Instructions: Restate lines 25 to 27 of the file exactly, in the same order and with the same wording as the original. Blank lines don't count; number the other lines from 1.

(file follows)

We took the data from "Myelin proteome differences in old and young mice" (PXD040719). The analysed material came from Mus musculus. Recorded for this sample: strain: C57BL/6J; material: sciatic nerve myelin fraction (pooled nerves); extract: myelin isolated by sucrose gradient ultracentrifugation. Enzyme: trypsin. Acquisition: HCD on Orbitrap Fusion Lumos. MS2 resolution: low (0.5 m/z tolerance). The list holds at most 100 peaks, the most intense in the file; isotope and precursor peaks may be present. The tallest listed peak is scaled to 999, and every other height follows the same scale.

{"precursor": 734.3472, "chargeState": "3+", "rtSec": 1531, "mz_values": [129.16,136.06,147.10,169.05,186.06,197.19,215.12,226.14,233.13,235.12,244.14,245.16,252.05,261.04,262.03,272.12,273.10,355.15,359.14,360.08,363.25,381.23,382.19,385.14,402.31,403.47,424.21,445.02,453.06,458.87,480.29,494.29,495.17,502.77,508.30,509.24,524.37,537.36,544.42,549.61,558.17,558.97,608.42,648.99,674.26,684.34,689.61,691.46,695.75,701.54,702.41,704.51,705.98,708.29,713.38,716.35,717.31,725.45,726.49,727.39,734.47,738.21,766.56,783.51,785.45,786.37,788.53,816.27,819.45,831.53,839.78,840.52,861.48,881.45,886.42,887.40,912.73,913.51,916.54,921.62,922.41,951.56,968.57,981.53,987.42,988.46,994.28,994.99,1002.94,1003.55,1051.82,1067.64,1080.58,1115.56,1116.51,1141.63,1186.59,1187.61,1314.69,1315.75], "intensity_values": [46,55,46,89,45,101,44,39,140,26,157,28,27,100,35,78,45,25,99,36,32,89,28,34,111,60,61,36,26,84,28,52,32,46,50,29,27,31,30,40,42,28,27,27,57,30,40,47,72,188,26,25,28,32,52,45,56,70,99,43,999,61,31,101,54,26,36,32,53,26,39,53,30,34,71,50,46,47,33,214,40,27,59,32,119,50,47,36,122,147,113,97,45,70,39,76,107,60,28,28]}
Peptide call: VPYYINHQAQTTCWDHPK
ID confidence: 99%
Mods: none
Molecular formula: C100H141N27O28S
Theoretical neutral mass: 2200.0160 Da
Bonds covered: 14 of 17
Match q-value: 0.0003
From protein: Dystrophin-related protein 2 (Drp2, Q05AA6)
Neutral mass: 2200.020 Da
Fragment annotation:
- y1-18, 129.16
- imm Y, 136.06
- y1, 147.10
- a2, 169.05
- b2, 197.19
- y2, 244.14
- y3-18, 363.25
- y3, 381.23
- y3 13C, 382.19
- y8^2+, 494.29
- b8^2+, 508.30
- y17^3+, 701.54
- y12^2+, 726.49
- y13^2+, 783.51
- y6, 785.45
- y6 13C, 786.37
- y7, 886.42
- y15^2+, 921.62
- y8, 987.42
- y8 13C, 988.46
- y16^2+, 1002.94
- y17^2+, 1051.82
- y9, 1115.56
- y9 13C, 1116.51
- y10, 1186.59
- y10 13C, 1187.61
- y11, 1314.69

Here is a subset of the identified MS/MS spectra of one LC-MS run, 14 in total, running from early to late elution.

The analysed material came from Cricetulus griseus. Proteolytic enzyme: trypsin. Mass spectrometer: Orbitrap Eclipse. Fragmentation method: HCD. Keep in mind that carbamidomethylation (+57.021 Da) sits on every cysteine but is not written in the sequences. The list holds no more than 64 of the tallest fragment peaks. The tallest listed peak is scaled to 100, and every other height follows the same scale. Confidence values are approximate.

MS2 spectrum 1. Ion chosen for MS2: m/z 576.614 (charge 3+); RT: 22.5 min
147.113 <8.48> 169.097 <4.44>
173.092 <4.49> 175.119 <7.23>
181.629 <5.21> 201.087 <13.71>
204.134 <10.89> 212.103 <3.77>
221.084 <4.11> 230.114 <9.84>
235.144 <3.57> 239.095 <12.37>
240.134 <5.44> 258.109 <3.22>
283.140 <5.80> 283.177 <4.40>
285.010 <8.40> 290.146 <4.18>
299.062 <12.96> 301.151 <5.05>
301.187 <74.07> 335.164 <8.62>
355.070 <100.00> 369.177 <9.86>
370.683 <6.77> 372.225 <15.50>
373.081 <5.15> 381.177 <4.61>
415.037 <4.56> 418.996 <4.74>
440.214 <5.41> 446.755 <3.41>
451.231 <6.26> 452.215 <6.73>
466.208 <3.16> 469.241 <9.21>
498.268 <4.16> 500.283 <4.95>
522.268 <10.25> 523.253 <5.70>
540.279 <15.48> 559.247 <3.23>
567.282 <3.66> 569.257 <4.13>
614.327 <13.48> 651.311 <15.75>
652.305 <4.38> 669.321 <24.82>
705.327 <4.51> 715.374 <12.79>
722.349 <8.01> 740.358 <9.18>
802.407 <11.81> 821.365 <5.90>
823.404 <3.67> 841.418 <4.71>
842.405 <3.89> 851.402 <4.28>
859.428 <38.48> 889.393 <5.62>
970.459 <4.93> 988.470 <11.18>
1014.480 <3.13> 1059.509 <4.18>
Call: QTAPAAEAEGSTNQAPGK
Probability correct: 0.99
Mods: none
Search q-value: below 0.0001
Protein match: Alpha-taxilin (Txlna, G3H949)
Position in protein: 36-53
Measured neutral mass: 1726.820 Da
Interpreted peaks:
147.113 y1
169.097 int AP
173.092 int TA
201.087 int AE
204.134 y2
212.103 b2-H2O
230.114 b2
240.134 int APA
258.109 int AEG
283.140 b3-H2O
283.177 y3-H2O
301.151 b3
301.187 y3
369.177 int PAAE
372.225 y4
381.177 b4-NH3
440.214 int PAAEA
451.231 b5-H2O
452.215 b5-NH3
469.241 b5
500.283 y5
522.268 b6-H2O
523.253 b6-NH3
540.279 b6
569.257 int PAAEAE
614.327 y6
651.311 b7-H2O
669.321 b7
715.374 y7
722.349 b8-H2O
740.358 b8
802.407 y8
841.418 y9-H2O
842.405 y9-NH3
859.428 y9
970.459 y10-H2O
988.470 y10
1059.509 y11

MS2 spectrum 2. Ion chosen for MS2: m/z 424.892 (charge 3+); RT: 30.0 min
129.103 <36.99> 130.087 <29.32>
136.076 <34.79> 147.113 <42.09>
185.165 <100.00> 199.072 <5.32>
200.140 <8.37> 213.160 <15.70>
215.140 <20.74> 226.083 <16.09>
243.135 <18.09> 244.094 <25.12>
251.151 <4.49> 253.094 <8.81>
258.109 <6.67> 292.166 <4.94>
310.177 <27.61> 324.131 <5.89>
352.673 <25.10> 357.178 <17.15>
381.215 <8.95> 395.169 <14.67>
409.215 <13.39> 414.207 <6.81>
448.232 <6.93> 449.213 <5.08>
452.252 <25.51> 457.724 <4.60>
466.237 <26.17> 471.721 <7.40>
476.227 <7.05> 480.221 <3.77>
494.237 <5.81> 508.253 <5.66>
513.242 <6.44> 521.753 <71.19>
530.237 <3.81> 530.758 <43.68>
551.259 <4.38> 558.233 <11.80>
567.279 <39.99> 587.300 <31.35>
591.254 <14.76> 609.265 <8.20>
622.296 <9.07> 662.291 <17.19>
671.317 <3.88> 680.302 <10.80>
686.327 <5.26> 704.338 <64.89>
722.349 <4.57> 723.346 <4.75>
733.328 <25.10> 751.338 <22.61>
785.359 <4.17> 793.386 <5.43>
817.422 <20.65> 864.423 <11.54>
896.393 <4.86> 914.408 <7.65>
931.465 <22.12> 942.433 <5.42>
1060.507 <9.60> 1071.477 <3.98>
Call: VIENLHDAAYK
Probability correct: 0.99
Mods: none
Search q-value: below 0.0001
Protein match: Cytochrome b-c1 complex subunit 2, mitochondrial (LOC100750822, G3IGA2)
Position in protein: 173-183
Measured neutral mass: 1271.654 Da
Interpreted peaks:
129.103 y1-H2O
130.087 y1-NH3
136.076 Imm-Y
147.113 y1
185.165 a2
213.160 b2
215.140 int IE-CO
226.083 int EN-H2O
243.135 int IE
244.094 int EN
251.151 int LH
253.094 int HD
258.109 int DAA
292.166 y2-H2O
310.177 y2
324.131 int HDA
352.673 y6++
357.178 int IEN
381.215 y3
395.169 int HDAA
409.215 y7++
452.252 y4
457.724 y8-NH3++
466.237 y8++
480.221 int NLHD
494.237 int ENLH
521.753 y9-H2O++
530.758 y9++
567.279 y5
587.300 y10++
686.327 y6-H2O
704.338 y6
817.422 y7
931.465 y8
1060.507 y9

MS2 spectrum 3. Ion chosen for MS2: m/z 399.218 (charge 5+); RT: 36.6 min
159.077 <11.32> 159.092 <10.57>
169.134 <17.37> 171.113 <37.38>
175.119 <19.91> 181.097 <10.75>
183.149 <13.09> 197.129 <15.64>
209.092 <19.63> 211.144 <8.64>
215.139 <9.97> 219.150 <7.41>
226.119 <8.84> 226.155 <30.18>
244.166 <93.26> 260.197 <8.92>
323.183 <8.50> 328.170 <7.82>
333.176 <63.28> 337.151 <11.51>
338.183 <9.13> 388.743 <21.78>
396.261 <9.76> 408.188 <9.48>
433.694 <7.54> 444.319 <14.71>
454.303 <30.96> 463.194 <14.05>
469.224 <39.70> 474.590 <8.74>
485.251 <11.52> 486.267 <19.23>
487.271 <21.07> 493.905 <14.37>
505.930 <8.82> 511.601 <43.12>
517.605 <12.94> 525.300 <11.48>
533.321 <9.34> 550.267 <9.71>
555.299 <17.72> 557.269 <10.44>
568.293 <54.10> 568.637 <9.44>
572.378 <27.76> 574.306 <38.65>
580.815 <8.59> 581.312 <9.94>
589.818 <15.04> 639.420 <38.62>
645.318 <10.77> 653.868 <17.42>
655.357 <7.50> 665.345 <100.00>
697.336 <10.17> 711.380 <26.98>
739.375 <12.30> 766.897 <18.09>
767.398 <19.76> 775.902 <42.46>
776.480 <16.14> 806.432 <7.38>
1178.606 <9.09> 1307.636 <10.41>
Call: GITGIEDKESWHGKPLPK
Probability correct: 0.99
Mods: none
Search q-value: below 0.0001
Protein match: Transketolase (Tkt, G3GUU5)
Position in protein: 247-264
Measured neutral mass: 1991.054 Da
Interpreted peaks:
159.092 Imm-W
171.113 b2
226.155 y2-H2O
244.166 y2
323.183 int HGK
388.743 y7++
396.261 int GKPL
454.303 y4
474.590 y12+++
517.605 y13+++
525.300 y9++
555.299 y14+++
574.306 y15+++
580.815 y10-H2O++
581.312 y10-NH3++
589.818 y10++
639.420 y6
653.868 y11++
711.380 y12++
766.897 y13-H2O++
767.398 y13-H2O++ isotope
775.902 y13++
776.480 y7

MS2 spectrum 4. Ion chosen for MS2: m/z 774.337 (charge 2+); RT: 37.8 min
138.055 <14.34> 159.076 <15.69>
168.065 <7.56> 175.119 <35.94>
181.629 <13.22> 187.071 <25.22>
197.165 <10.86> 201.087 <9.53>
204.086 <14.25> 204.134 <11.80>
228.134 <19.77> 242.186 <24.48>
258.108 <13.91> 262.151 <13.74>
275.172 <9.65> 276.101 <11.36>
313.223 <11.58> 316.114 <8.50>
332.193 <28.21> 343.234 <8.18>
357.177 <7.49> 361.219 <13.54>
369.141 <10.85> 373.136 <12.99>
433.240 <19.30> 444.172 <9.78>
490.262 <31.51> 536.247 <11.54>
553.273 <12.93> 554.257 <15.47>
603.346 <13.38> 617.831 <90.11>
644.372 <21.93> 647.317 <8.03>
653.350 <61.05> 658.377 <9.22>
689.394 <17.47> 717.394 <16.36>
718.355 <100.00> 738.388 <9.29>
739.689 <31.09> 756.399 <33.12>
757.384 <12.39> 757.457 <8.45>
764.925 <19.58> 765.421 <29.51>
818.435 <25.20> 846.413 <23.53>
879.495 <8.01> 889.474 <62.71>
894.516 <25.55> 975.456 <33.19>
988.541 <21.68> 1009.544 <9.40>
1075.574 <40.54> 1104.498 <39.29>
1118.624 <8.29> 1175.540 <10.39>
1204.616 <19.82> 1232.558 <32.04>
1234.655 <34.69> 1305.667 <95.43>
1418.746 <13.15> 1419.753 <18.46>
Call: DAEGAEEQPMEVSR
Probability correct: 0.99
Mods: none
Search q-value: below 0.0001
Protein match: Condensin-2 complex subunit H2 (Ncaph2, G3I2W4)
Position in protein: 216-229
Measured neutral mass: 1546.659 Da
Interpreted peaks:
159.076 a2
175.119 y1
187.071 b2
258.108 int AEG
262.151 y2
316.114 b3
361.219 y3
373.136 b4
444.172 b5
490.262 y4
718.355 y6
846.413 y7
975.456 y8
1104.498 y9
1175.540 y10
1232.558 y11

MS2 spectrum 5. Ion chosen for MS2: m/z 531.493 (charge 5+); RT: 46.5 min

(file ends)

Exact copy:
- y12^2+, 726.49
- y13^2+, 783.51
- y6, 785.45